It’s the announcement that everyone in marketing has been on the edge of their seat waiting for – Facebook Timeline for brands. Recently, a few NSTers were able to sit in on some webinars about the new features. We had so many notes on the new features that we’ve broken them out into a three-part blog series, starting below with “above the fold” features.
Although the changes affecting brand pages will require us to make a few tweaks to our clients’ pages, overall, we’re excited! Some of the features are downright cool, like the new cover photo. Here are a few of the new elements you should be aware of:
- Default landing pages are no more. Visitors will automatically go to a brand’s wall, or Timeline. This, along with some of Facebook’s other changes, highlights the importance of posting and engaging with fans regularly.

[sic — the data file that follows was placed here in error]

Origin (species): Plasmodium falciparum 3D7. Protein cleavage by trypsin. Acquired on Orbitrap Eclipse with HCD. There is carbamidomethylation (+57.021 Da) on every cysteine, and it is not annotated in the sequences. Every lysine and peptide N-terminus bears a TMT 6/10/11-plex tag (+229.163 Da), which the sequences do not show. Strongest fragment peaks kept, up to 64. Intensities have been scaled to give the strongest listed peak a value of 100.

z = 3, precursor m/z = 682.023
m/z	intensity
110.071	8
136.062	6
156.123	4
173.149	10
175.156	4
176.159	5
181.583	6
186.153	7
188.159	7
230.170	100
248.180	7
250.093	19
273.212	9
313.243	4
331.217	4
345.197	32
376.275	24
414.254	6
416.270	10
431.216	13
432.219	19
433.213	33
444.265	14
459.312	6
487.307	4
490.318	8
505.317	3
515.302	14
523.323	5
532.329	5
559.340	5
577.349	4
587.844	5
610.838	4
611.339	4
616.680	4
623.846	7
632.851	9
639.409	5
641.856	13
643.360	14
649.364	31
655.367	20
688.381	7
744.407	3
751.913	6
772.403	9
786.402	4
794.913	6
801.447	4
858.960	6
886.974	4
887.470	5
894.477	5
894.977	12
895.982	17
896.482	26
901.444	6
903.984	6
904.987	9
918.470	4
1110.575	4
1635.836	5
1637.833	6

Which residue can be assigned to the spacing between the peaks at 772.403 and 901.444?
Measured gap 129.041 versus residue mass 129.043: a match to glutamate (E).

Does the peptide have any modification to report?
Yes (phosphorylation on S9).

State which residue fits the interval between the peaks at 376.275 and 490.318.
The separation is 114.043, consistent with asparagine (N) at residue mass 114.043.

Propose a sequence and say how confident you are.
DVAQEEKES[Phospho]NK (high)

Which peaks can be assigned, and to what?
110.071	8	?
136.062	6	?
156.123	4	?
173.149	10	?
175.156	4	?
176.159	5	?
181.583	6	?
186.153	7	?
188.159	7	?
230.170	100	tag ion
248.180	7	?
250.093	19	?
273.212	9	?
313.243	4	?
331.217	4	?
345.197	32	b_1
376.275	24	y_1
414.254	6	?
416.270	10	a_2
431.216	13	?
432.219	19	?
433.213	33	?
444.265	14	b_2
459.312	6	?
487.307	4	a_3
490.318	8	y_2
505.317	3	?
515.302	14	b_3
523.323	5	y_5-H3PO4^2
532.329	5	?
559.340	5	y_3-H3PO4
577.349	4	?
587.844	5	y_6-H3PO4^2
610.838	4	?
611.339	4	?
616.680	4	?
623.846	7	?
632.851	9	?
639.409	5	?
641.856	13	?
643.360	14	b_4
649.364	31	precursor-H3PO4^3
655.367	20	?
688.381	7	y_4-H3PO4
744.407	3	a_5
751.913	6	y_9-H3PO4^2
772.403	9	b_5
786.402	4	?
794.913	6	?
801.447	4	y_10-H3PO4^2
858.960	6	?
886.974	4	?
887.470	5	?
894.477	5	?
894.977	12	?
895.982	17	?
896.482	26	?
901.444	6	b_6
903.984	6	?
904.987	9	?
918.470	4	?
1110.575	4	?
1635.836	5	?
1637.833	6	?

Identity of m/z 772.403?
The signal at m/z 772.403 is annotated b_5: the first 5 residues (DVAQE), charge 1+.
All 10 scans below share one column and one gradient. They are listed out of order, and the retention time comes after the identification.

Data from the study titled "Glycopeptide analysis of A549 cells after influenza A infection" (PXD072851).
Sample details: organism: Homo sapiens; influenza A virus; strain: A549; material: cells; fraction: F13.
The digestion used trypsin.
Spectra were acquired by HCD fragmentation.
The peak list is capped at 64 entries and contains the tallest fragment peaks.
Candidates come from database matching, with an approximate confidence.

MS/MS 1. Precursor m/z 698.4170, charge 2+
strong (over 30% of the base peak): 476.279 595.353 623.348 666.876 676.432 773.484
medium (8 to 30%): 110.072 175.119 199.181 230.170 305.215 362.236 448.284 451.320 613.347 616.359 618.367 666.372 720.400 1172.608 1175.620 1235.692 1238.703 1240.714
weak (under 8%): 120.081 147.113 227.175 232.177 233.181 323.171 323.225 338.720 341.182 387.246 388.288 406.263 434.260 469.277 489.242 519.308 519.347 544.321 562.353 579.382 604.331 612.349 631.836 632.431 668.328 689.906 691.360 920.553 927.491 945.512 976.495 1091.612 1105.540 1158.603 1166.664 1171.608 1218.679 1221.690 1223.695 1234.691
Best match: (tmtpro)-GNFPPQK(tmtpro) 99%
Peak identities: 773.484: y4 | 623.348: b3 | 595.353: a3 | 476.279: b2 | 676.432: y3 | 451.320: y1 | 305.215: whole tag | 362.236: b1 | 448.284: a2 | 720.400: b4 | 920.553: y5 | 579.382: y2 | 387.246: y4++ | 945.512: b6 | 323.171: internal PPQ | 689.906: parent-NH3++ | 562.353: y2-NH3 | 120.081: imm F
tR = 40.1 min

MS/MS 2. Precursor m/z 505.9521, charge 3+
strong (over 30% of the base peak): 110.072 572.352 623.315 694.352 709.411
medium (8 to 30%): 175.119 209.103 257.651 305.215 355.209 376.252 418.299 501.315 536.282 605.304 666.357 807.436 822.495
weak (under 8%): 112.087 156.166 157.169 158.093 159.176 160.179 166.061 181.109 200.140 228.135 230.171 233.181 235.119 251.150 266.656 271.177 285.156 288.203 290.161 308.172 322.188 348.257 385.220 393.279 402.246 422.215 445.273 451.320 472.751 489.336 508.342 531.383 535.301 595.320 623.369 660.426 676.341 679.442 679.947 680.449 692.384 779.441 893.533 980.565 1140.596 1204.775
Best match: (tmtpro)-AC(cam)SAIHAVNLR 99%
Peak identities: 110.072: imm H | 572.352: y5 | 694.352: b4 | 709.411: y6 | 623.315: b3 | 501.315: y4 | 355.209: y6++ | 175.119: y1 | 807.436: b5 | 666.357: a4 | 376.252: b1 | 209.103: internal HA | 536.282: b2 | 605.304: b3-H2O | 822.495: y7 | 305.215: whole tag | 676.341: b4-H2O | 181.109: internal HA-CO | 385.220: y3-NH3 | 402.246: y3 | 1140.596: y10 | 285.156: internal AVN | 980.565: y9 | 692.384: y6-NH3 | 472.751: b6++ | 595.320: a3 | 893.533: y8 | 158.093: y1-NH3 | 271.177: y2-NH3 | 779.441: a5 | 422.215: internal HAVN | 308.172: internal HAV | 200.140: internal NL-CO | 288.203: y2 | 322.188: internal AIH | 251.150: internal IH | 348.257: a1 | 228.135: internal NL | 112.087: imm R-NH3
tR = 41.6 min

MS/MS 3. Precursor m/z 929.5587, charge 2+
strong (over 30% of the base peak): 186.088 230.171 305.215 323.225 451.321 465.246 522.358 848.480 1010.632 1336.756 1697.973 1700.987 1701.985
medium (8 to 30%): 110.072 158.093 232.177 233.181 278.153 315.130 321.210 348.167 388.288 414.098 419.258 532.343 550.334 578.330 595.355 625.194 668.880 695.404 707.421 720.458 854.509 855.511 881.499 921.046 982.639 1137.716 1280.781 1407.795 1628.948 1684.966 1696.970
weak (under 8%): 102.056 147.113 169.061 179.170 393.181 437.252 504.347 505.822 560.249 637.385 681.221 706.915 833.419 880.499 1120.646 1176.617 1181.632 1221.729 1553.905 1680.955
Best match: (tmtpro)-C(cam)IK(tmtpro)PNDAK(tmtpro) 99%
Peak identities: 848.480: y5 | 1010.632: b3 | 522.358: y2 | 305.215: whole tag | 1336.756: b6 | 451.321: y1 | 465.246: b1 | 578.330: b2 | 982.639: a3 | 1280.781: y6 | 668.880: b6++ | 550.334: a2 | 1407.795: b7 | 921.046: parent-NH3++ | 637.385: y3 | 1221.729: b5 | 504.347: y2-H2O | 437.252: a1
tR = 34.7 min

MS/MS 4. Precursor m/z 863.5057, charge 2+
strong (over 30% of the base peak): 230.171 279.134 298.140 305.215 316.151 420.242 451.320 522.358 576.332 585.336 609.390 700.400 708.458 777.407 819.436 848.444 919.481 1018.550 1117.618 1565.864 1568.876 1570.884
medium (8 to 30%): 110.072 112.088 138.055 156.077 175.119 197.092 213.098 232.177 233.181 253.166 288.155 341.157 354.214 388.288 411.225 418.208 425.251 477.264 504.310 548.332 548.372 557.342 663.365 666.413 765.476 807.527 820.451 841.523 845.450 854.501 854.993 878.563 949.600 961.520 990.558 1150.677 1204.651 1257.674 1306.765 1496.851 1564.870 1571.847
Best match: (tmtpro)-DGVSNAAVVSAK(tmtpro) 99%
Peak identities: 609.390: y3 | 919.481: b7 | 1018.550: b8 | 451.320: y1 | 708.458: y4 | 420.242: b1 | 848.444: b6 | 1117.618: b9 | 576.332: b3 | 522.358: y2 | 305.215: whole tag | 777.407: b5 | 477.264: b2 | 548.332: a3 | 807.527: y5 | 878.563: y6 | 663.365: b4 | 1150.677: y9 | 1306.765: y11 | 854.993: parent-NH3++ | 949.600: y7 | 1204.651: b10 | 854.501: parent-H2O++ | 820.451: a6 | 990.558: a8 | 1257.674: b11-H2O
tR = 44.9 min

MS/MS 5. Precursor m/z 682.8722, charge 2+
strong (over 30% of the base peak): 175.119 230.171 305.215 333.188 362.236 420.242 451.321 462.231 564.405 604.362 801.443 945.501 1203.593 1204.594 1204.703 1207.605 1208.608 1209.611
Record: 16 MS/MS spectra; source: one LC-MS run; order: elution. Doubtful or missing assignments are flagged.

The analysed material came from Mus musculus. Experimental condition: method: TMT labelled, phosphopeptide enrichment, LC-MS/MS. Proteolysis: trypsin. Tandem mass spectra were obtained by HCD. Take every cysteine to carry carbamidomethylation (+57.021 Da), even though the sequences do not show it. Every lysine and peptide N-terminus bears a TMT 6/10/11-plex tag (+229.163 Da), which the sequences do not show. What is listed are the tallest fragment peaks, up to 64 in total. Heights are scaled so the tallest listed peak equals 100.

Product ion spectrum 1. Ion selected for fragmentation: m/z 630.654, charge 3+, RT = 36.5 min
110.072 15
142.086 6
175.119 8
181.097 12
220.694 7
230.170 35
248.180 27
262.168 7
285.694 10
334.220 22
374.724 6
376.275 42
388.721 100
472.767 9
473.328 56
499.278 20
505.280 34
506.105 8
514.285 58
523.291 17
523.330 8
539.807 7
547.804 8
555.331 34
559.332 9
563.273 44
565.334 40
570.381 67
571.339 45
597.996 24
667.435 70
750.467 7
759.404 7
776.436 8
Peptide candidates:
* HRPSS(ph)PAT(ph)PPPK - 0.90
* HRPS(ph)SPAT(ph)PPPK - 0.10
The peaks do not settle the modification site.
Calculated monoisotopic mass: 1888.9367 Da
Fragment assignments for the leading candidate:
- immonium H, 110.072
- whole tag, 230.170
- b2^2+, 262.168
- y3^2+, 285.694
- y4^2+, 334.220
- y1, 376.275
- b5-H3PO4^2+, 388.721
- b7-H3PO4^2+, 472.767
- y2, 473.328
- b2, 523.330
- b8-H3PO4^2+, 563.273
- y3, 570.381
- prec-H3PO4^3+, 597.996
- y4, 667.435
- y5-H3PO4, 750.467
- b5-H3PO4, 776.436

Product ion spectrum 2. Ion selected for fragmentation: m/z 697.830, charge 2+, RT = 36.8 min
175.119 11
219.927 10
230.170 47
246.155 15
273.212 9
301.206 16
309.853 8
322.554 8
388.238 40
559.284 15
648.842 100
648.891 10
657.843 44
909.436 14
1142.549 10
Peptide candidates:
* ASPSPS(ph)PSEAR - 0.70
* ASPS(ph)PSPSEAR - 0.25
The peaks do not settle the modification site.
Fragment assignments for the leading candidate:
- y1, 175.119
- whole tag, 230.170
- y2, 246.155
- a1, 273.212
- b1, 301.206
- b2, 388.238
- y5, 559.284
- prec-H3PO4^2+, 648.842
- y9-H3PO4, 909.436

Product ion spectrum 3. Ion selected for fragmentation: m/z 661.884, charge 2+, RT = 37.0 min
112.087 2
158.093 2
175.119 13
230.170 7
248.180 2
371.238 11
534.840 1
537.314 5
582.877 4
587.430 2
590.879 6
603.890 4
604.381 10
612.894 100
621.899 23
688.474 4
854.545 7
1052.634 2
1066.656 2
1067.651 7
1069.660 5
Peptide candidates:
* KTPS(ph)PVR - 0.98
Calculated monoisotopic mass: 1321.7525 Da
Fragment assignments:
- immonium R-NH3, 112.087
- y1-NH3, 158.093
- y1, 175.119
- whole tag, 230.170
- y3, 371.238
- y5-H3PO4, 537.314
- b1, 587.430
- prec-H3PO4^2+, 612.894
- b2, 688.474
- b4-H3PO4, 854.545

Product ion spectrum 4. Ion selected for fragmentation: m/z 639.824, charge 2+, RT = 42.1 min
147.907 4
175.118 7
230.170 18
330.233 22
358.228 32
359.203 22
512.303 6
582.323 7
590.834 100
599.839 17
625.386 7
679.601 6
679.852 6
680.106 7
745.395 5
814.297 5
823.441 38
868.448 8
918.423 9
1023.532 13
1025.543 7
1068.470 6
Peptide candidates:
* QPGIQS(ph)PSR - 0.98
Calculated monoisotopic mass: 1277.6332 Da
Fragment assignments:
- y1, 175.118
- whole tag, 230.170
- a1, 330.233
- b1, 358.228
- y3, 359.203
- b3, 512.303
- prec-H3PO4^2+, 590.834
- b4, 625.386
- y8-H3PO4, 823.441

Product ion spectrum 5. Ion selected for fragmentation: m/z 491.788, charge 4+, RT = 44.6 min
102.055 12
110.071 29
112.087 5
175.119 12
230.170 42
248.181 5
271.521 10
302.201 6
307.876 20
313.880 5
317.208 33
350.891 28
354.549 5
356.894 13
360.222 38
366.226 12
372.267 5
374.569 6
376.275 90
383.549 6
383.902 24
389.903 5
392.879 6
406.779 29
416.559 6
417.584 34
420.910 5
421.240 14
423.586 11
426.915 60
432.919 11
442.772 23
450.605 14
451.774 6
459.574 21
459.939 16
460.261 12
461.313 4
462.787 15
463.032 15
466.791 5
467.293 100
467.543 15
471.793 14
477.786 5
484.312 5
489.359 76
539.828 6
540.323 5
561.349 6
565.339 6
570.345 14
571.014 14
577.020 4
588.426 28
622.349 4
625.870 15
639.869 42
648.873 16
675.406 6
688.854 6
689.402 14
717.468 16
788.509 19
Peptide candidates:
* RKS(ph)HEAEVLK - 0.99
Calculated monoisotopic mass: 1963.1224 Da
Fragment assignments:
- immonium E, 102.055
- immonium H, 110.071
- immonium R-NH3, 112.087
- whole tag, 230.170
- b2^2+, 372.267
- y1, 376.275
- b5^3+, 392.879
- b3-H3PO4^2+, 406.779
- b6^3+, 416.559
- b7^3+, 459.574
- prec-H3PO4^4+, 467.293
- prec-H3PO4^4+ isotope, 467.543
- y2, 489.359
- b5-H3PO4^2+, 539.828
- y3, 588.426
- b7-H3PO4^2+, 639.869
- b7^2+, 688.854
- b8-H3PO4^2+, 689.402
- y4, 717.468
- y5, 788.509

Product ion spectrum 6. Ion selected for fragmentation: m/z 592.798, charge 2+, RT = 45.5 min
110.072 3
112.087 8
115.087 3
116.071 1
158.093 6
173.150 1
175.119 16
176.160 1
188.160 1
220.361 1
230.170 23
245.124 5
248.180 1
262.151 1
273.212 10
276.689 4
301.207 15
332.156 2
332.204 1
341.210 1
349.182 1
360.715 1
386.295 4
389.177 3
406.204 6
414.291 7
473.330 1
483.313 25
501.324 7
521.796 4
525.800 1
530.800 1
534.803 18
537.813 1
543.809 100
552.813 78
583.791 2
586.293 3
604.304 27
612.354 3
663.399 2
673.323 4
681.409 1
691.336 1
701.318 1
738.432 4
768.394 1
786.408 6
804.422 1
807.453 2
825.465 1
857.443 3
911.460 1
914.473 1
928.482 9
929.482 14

- Brand cover photo. Brands now have an 851 x 315-pixel area at the top of the page for a cover photo, which will be public to everyone. This can be a fun or artsy photo or design, but cannot include:
- Smaller profile pictures. At 180 x 180 pixels, the profile photo overlaps with the cover photo. There are some creative ways to have this work with your cover photo, as these brands show, but the profile picture is still a prominent feature when interacting with a brand, so it’s important to have it work by itself too.
- Application changes. The applications that were previously listed as tabs on the left sidebar will now appear as boxes below the cover photo (see Coca-Cola’s four applications above: Photos, Likes, Home, Your Stories). However, there are only four spots immediately visible and one will be taken up by photos, which is a static feature. Therefore, you should design custom icons (110 x 74 pixels) for at least three other tabs that will be visible “above the fold” without clicking to see more.
- Once visitors click on those application boxes, the tabs they see will now also have a larger area (810 pixels wide). Current tabs (at 520 pixels) will be centered, but you should consider filling the extra space.
What are your thoughts on losing the welcome page option and gaining the cover photo? Leave us a comment with your thoughts and stay tuned for Part 2 in our 3-part series on the subject.